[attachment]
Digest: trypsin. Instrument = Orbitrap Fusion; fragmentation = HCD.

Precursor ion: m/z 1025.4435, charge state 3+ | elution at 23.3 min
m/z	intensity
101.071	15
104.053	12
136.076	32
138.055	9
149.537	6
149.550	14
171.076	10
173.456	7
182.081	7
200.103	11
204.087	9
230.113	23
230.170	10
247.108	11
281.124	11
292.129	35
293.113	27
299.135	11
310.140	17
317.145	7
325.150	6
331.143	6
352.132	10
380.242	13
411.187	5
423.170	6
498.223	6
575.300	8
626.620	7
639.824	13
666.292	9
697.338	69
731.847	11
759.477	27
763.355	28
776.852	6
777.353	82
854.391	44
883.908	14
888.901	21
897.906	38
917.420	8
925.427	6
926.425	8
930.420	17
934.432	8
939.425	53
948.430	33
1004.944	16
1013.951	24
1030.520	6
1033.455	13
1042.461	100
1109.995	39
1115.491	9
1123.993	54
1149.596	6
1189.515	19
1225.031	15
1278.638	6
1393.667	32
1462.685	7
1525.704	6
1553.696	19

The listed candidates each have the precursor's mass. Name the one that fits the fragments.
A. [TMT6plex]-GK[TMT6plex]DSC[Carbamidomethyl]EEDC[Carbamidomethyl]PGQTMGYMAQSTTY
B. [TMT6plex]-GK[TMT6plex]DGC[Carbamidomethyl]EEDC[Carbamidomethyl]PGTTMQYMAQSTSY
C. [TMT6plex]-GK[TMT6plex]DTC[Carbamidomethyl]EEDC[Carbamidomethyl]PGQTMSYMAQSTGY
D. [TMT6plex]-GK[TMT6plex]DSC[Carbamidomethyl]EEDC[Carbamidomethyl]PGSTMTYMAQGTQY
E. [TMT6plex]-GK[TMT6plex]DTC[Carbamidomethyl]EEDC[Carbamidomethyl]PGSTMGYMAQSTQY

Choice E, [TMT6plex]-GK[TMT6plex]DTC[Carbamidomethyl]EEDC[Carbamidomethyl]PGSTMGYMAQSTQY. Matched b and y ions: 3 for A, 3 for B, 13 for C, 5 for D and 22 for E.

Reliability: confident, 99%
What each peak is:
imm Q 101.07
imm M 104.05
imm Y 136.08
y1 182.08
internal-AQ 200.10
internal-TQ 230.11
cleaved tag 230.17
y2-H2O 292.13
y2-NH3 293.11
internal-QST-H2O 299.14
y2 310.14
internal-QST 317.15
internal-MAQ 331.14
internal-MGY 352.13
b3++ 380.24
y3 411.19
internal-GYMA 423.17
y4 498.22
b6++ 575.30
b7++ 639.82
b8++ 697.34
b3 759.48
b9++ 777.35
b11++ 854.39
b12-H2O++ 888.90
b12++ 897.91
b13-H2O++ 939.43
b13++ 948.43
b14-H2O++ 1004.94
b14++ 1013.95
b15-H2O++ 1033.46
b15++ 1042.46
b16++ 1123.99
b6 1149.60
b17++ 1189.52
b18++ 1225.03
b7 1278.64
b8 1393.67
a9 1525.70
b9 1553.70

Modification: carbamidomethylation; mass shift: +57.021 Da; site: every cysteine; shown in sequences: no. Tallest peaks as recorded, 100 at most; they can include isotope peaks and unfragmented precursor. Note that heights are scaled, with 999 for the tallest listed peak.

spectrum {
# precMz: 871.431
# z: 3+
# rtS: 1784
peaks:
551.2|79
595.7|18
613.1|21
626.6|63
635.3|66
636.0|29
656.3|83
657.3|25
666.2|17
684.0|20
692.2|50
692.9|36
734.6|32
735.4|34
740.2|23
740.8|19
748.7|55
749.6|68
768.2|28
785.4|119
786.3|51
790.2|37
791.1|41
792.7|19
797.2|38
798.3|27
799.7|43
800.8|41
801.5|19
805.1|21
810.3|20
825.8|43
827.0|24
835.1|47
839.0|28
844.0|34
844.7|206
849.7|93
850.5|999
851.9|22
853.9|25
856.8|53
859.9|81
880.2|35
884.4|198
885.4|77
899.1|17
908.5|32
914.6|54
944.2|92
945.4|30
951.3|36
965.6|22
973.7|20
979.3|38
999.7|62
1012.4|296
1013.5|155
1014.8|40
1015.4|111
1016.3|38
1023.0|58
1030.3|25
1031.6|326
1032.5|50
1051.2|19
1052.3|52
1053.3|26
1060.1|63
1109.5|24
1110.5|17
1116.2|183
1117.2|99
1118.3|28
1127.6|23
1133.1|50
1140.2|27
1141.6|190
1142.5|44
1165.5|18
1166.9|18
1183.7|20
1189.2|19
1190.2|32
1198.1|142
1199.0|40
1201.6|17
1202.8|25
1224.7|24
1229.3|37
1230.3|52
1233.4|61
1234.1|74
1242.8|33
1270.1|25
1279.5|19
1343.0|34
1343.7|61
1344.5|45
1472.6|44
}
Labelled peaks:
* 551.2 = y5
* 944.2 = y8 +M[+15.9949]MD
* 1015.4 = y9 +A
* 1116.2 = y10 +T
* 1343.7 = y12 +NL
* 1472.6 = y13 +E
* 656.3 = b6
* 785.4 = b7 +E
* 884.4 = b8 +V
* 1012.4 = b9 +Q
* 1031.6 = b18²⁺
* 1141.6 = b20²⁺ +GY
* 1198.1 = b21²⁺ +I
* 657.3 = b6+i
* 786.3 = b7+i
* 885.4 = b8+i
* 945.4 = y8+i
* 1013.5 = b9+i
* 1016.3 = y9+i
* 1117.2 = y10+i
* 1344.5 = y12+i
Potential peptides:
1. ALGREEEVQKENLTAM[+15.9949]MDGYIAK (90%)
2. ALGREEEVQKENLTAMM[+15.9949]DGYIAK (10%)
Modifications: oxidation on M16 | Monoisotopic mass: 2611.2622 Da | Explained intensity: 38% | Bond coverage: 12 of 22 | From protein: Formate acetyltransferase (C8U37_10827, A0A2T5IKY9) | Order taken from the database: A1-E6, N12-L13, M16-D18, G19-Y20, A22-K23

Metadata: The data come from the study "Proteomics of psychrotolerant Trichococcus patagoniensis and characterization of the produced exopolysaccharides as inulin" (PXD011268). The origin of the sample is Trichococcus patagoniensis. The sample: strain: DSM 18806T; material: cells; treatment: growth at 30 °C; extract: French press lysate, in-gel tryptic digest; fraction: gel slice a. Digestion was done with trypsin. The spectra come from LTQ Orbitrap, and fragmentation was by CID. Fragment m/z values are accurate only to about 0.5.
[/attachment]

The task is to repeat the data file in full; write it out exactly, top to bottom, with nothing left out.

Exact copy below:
Digest: trypsin. Instrument = Orbitrap Fusion; fragmentation = HCD.

Precursor ion: m/z 1025.4435, charge state 3+ | elution at 23.3 min
m/z	intensity
101.071	15
104.053	12
136.076	32
138.055	9
149.537	6
149.550	14
171.076	10
173.456	7
182.081	7
200.103	11
204.087	9
230.113	23
230.170	10
247.108	11
281.124	11
292.129	35
293.113	27
299.135	11
310.140	17
317.145	7
325.150	6
331.143	6
352.132	10
380.242	13
411.187	5
423.170	6
498.223	6
575.300	8
626.620	7
639.824	13
666.292	9
697.338	69
731.847	11
759.477	27
763.355	28
776.852	6
777.353	82
854.391	44
883.908	14
888.901	21
897.906	38
917.420	8
925.427	6
926.425	8
930.420	17
934.432	8
939.425	53
948.430	33
1004.944	16
1013.951	24
1030.520	6
1033.455	13
1042.461	100
1109.995	39
1115.491	9
1123.993	54
1149.596	6
1189.515	19
1225.031	15
1278.638	6
1393.667	32
1462.685	7
1525.704	6
1553.696	19

The listed candidates each have the precursor's mass. Name the one that fits the fragments.
A. [TMT6plex]-GK[TMT6plex]DSC[Carbamidomethyl]EEDC[Carbamidomethyl]PGQTMGYMAQSTTY
B. [TMT6plex]-GK[TMT6plex]DGC[Carbamidomethyl]EEDC[Carbamidomethyl]PGTTMQYMAQSTSY
C. [TMT6plex]-GK[TMT6plex]DTC[Carbamidomethyl]EEDC[Carbamidomethyl]PGQTMSYMAQSTGY
D. [TMT6plex]-GK[TMT6plex]DSC[Carbamidomethyl]EEDC[Carbamidomethyl]PGSTMTYMAQGTQY
E. [TMT6plex]-GK[TMT6plex]DTC[Carbamidomethyl]EEDC[Carbamidomethyl]PGSTMGYMAQSTQY

Choice E, [TMT6plex]-GK[TMT6plex]DTC[Carbamidomethyl]EEDC[Carbamidomethyl]PGSTMGYMAQSTQY. Matched b and y ions: 3 for A, 3 for B, 13 for C, 5 for D and 22 for E.

Reliability: confident, 99%
What each peak is:
imm Q 101.07
imm M 104.05
imm Y 136.08
y1 182.08
internal-AQ 200.10
internal-TQ 230.11
cleaved tag 230.17
y2-H2O 292.13
y2-NH3 293.11
internal-QST-H2O 299.14
y2 310.14
internal-QST 317.15
internal-MAQ 331.14
internal-MGY 352.13
b3++ 380.24
y3 411.19
internal-GYMA 423.17
y4 498.22
b6++ 575.30
b7++ 639.82
b8++ 697.34
b3 759.48
b9++ 777.35
b11++ 854.39
b12-H2O++ 888.90
b12++ 897.91
b13-H2O++ 939.43
b13++ 948.43
b14-H2O++ 1004.94
b14++ 1013.95
b15-H2O++ 1033.46
b15++ 1042.46
b16++ 1123.99
b6 1149.60
b17++ 1189.52
b18++ 1225.03
b7 1278.64
b8 1393.67
a9 1525.70
b9 1553.70

Modification: carbamidomethylation; mass shift: +57.021 Da; site: every cysteine; shown in sequences: no. Tallest peaks as recorded, 100 at most; they can include isotope peaks and unfragmented precursor. Note that heights are scaled, with 999 for the tallest listed peak.

spectrum {
# precMz: 871.431
# z: 3+
# rtS: 1784
peaks:
551.2|79
595.7|18
613.1|21
626.6|63
635.3|66
636.0|29
656.3|83
657.3|25
666.2|17
684.0|20
692.2|50
692.9|36
734.6|32
735.4|34
740.2|23
740.8|19
748.7|55
749.6|68
768.2|28
785.4|119
786.3|51
790.2|37
791.1|41
792.7|19
797.2|38
798.3|27
799.7|43
800.8|41
801.5|19
805.1|21
810.3|20
825.8|43
827.0|24
835.1|47
839.0|28
844.0|34
844.7|206
849.7|93
850.5|999
851.9|22
853.9|25
856.8|53
859.9|81
880.2|35
884.4|198
885.4|77
899.1|17
908.5|32
914.6|54
944.2|92
945.4|30
951.3|36
965.6|22
973.7|20
979.3|38
999.7|62
1012.4|296
1013.5|155
1014.8|40
1015.4|111
1016.3|38
1023.0|58
1030.3|25
1031.6|326
1032.5|50
1051.2|19
1052.3|52
1053.3|26
1060.1|63
1109.5|24
1110.5|17
1116.2|183
1117.2|99
1118.3|28
1127.6|23
1133.1|50
1140.2|27
1141.6|190
1142.5|44
1165.5|18
1166.9|18
1183.7|20
1189.2|19
1190.2|32
1198.1|142
1199.0|40
1201.6|17
1202.8|25
1224.7|24
1229.3|37
1230.3|52
1233.4|61
1234.1|74
1242.8|33
1270.1|25
1279.5|19
1343.0|34
1343.7|61
1344.5|45
1472.6|44
}
Labelled peaks:
* 551.2 = y5
* 944.2 = y8 +M[+15.9949]MD
* 1015.4 = y9 +A
* 1116.2 = y10 +T
* 1343.7 = y12 +NL
* 1472.6 = y13 +E
* 656.3 = b6
* 785.4 = b7 +E
* 884.4 = b8 +V
* 1012.4 = b9 +Q
* 1031.6 = b18²⁺
* 1141.6 = b20²⁺ +GY
* 1198.1 = b21²⁺ +I
* 657.3 = b6+i
* 786.3 = b7+i
* 885.4 = b8+i
* 945.4 = y8+i
* 1013.5 = b9+i
* 1016.3 = y9+i
* 1117.2 = y10+i
* 1344.5 = y12+i
Potential peptides:
1. ALGREEEVQKENLTAM[+15.9949]MDGYIAK (90%)
2. ALGREEEVQKENLTAMM[+15.9949]DGYIAK (10%)
Modifications: oxidation on M16 | Monoisotopic mass: 2611.2622 Da | Explained intensity: 38% | Bond coverage: 12 of 22 | From protein: Formate acetyltransferase (C8U37_10827, A0A2T5IKY9) | Order taken from the database: A1-E6, N12-L13, M16-D18, G19-Y20, A22-K23

Metadata: The data come from the study "Proteomics of psychrotolerant Trichococcus patagoniensis and characterization of the produced exopolysaccharides as inulin" (PXD011268). The origin of the sample is Trichococcus patagoniensis. The sample: strain: DSM 18806T; material: cells; treatment: growth at 30 °C; extract: French press lysate, in-gel tryptic digest; fraction: gel slice a. Digestion was done with trypsin. The spectra come from LTQ Orbitrap, and fragmentation was by CID. Fragment m/z values are accurate only to about 0.5.